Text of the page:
Turtles, eagle rays and reef sharks glide through waters so clear that marine life is often visible from the shore.
During the week, it's possible to spend days on the beach without seeing another visitor. It's worth renting a car or bike to get around the island and explore the seemingly endless little bays.
You can stay in one of the thatched huts at the Moague Tribal Accommodation, right on the soft sands of Ouvea's Mouli beach. Prices start from $55 a night.

History buffs: Solomon Islands

The Solomon Islands offer a doorway back to some of World War II's bitterest battles.
Remnant's of Japan's occupation and the bloody, fierce fighting that accompanied it can be found everywhere -- the main island of Guadalcanal is where the allies launched their first major offensive in the South Pacific.
Visitors can take a tour of key relics and memorial sites in the capital of Honiara, including Bloody Ridge, Mount Austen, Gifu and Henderson Airfield.

Hiking: Samoa

The islands of Samoa are carpeted in rainforest and peppered with volcanoes.
Upolu island's landscape is a hiker's dream and will tempt even the indolent to don walking boots. The trek to Lake Lanotoo is tough but offers rare birdlife and a chance to dive into the crater lake at the end. A short distance away are the 100-meter-tall Papapapai-Tai Falls.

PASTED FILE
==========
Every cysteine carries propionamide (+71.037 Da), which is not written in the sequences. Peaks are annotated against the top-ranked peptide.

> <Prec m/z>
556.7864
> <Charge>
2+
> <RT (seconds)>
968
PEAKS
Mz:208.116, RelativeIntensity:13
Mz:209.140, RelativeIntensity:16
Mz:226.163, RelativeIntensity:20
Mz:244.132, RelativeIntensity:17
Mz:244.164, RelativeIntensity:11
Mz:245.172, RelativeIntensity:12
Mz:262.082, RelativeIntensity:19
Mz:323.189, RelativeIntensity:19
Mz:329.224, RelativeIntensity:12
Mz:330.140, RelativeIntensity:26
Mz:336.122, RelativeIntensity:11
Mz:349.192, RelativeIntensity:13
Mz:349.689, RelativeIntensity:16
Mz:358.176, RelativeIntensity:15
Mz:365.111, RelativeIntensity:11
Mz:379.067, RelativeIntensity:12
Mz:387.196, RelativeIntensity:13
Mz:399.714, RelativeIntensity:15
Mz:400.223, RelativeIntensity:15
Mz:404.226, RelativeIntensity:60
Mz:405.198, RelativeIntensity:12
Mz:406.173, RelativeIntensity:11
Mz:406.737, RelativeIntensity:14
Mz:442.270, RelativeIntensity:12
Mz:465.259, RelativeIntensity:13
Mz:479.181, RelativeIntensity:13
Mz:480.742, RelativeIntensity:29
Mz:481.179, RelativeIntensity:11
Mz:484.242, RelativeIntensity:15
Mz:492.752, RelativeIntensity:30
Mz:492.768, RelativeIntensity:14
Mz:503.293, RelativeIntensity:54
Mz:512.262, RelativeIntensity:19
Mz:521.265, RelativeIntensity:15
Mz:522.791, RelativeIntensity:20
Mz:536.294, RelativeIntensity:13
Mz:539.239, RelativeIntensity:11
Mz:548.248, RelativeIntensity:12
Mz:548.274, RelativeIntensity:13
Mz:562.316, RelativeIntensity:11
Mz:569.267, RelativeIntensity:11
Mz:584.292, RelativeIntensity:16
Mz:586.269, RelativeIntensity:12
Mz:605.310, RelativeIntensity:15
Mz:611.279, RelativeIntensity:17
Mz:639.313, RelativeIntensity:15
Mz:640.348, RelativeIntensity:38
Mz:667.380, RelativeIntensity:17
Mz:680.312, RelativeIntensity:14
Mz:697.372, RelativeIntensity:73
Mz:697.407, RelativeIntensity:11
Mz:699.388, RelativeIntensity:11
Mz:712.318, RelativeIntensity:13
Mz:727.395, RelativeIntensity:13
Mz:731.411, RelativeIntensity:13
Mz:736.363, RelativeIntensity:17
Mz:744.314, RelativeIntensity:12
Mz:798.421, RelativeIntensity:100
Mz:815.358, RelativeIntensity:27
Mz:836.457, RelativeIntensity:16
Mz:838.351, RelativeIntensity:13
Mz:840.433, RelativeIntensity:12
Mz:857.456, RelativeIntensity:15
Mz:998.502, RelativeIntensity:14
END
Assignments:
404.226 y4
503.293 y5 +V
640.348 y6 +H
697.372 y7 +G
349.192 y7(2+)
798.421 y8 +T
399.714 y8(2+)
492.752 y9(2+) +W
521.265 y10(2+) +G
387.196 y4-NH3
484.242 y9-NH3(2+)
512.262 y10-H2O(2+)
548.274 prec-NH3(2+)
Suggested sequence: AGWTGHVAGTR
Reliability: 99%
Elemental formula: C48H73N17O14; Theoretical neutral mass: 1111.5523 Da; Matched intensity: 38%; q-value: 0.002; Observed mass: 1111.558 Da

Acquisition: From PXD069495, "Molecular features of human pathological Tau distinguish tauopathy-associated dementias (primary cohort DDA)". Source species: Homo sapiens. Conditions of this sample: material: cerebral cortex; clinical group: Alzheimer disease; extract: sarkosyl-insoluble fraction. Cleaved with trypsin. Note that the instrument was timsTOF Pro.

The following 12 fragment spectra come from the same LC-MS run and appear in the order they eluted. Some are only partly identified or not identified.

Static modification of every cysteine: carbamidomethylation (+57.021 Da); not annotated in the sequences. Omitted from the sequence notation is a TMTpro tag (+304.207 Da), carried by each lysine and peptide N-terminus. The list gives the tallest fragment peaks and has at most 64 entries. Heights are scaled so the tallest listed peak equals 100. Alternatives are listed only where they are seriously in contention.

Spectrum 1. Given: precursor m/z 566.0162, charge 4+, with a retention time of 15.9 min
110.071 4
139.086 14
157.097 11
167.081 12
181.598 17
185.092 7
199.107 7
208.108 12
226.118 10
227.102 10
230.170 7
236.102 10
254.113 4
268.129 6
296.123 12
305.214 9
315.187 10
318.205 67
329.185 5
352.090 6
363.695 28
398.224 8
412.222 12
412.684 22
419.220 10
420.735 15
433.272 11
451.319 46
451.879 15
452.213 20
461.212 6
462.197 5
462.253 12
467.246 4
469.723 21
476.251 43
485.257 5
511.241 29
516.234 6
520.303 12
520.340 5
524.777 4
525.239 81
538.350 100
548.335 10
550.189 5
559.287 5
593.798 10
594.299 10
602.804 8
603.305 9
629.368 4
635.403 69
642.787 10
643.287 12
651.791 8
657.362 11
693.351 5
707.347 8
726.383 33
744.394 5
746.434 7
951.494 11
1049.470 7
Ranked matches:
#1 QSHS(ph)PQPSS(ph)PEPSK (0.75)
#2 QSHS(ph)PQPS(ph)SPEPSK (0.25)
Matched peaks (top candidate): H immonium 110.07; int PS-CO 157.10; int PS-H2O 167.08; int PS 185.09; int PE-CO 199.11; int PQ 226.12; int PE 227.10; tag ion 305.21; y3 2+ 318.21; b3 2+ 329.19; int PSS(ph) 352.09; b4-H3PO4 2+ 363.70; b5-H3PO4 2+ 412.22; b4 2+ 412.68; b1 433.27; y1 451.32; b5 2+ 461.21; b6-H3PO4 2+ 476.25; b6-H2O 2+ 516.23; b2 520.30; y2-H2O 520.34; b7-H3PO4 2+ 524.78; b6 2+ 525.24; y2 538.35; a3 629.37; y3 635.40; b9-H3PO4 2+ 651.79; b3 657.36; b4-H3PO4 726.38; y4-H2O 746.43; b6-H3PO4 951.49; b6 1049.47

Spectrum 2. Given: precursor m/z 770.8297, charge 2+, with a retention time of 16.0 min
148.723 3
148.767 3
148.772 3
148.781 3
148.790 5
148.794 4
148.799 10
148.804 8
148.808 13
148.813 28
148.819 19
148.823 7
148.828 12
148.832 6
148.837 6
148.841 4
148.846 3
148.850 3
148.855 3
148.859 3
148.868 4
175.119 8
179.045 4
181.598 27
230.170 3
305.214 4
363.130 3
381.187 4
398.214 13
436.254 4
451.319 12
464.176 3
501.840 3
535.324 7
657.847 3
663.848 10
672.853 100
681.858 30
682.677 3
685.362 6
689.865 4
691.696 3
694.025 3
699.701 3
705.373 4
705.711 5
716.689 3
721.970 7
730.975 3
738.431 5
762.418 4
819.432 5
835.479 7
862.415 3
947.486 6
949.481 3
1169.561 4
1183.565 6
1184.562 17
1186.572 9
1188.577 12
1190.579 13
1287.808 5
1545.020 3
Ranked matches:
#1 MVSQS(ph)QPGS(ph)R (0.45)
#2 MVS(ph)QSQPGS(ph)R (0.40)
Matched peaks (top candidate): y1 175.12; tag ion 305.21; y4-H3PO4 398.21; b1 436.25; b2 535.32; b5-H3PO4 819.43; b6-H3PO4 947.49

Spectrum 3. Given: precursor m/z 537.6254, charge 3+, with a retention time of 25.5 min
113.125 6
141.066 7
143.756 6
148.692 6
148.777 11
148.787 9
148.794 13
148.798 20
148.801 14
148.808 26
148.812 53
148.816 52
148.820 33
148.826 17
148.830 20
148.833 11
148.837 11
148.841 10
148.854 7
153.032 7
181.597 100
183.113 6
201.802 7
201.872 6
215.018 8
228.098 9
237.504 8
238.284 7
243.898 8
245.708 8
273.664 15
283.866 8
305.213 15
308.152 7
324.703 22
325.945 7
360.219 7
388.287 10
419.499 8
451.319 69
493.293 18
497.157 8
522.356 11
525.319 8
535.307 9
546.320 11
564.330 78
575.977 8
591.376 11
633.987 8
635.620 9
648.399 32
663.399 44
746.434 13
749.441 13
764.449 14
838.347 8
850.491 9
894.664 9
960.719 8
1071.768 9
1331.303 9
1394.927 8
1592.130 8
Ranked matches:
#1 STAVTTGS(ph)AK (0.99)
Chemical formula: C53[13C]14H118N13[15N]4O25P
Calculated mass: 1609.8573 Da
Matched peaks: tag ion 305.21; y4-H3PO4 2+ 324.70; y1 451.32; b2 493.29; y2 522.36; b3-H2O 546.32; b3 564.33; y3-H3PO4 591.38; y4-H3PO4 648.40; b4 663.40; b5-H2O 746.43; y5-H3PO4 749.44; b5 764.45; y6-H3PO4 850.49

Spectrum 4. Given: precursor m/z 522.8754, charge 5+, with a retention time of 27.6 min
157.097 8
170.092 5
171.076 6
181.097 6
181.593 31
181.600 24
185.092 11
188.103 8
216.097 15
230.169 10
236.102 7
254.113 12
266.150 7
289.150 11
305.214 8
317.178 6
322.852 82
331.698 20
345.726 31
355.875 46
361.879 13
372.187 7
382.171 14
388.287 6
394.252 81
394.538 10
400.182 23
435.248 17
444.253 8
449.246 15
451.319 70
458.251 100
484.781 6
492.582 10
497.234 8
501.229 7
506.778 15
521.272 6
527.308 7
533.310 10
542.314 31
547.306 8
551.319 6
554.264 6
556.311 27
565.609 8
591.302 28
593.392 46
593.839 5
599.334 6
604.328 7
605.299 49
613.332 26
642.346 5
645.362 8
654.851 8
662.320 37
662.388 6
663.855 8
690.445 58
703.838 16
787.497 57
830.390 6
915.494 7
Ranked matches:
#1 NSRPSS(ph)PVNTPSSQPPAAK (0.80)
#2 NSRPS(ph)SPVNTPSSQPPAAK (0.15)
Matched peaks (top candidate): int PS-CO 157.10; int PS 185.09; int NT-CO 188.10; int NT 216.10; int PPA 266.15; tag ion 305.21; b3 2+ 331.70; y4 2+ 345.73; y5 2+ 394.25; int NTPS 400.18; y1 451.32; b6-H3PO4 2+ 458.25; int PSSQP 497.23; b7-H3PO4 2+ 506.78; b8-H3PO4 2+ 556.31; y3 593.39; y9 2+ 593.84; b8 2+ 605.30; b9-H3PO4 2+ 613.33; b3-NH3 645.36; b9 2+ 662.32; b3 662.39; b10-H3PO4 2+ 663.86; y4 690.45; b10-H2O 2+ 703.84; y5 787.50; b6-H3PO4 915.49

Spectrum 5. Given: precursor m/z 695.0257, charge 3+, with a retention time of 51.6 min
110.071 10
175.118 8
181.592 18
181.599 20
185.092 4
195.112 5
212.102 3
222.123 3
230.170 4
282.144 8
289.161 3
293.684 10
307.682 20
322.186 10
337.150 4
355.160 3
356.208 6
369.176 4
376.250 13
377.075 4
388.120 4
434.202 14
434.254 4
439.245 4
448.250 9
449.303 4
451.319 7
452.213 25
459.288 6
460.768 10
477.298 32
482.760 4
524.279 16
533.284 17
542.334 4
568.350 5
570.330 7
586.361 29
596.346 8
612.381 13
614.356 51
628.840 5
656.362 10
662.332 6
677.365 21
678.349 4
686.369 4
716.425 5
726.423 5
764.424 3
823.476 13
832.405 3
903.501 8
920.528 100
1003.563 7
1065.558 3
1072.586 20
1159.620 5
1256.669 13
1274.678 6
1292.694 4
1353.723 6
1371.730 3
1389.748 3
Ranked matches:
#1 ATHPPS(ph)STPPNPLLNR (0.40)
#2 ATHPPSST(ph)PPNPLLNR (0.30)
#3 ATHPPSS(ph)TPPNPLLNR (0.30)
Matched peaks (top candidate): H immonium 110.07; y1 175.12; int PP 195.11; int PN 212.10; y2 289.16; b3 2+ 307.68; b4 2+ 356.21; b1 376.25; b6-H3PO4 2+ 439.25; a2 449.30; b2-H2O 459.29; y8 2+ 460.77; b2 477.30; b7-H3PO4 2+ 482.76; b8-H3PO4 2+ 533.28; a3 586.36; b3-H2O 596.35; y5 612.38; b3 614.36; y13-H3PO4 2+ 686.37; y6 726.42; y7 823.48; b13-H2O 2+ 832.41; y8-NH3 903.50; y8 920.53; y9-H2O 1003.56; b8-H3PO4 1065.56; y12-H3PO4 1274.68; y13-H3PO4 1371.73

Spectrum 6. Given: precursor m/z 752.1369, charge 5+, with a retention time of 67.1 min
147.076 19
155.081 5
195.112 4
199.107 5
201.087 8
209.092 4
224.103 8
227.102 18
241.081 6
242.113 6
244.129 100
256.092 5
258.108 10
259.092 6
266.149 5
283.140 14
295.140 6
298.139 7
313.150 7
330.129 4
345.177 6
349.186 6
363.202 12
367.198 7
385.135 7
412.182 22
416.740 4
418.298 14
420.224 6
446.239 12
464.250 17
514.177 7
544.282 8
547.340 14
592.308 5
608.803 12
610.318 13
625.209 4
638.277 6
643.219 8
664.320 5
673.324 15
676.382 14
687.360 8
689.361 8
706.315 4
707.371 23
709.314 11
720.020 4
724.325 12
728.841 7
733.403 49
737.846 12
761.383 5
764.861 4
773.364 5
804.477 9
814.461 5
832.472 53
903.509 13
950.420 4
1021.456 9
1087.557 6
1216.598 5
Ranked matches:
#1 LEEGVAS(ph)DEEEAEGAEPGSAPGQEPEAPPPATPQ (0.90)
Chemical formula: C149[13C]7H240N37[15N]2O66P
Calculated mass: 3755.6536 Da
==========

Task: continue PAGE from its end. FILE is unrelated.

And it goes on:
Elsewhere, hiking in O Le Pupu-Pue National Park will take you from coast to rainforest and up Samoa's highest peak, Mount Fito.
There are also trails to Peapea Cave, an old lava tube and Togitogiga Falls.
The island of Savaii has a lot of good hikes -- the Tafua Rainforest Preserve and Cape Mulinu'u are recommended. Mount Vaea Scenic Reserve has great trails and once you reach the peak the views over Apia Harbour and out to the South Pacific are stunning.
Treasure Island writer Robert Louis Stevenson, who had a love affair with Samoa, is buried at the summit.

Wreck diving: Espirito Santo, Vanuatu

Vanuatu is littered with world class wreck dives.
The star attraction is the SS President Coolidge, a behemoth but accessible American luxury-liner-turned-military-transport that sits at around 69 feet (21 meters) below the surface, stretching down to 220 feet (67 meters).
Littered with everything from medical supplies to cooking pots, the rooms are just as they were when the ship went down in 1942 after hitting friendly mines.
Nearby is Million Dollar Point where the Americans dumped their leftover artillery at the end of the war. The expanse of this graveyard of weaponry has to be seen to be believed.
There are other excellent dives nearby -- the MV Henry Benneaud is regarded one of the best night dives in the world while Tutuba Point is an impressive drift dive.
Bokissa Island Eco Resort (+678 30030; from $450 a night) is one of the top accommodation options for divers.